In 2019-20, overactive policy makers, especially superdovish central bankers, and a new fiscal impulse (U.S., China and Europe, to a lesser extent) will help avoid a global recession, but flatlining growth – with activity bottoming out in Q1 2020 – will be the norm, reminding us of 2015-16 muddle-through.
The recent gathering of central bankers at the Jackson Hole symposium of August 2019 was the occasion for prominent members of the Fed to confess a sense of powerlessness when confronted with the consequences of the White House’s disruptive economic policy.
German economic indicators are particularly well-placed as precursors of global trade momentum, thanks to a combination of the economy’s key characteristics. Volumes clearly matter: with a share in global exports of 8%, Germany is the world’s third-largest exporter.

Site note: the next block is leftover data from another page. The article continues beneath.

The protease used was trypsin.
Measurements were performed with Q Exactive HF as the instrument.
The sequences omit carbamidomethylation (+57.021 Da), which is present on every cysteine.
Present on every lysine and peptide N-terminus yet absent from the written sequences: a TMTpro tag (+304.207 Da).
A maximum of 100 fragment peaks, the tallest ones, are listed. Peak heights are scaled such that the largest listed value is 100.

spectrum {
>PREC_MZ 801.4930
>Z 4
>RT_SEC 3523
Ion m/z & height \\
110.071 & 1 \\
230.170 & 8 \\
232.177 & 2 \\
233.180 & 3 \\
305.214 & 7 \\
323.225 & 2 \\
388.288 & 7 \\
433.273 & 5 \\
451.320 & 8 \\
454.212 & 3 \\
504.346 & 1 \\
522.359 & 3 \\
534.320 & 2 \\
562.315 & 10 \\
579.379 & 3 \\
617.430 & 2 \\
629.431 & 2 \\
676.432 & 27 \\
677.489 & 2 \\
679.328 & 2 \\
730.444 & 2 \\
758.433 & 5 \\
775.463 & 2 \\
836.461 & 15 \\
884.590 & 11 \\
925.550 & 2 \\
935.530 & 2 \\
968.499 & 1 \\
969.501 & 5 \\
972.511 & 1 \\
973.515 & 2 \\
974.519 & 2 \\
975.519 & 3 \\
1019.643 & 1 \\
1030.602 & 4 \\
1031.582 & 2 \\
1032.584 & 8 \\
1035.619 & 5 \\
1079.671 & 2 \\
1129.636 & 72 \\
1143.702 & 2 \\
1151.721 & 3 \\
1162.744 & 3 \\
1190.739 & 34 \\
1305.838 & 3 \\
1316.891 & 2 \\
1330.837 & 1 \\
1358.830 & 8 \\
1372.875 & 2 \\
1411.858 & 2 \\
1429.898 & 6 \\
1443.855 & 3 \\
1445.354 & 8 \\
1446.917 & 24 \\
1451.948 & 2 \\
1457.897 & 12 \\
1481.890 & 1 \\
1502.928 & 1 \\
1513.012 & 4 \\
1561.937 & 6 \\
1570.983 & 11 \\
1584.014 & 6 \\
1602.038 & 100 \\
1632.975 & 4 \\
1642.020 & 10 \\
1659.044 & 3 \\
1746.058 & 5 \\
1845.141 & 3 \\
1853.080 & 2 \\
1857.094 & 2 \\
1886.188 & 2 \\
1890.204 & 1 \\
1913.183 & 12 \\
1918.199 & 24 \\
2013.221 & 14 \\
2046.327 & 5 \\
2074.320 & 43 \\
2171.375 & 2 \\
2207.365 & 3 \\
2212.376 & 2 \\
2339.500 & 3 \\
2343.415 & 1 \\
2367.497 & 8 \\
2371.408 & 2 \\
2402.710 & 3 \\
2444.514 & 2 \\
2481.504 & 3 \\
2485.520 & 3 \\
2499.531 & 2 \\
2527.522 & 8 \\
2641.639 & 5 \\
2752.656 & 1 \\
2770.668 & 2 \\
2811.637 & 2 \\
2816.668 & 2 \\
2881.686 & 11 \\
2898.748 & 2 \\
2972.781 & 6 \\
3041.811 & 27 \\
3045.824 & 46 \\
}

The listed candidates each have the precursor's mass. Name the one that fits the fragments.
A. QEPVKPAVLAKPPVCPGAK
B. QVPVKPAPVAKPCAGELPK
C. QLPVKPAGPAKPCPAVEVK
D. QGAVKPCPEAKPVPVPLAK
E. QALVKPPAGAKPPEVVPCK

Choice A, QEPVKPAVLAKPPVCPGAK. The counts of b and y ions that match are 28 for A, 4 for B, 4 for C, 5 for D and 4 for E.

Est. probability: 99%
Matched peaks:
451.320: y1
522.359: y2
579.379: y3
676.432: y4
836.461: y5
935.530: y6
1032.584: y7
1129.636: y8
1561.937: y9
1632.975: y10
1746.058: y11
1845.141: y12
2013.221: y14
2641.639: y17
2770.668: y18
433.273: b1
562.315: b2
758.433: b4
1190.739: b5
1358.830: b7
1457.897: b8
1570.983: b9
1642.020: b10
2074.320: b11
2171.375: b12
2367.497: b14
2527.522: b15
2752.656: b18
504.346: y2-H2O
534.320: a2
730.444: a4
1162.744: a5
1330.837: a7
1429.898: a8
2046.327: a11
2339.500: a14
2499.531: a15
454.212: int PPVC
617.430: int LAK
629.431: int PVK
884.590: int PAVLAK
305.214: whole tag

In Europe the popular narrative of people in the countryside being left behind, while urban elites benefit from globalization and technological change, is used to explain everything from the Brexit vote to France’s Yellow Vest movement.
At a global level, the Working Capital Requirement (WCR) of large companies - a measure of financial resources that companies consume to cover operating costs and expenses, and run their businesses efficiently – has deteriorated by +1 to 70 days in 2018, back to the highest (worst) level since 2012.